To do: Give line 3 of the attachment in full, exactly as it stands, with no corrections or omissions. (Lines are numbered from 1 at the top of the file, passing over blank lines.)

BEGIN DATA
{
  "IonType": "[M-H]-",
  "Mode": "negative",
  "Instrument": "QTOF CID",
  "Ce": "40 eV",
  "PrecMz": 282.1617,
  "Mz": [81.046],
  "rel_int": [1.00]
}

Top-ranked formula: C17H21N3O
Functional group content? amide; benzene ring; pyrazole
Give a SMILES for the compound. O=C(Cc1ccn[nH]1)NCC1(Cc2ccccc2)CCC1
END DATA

  "Mode": "negative",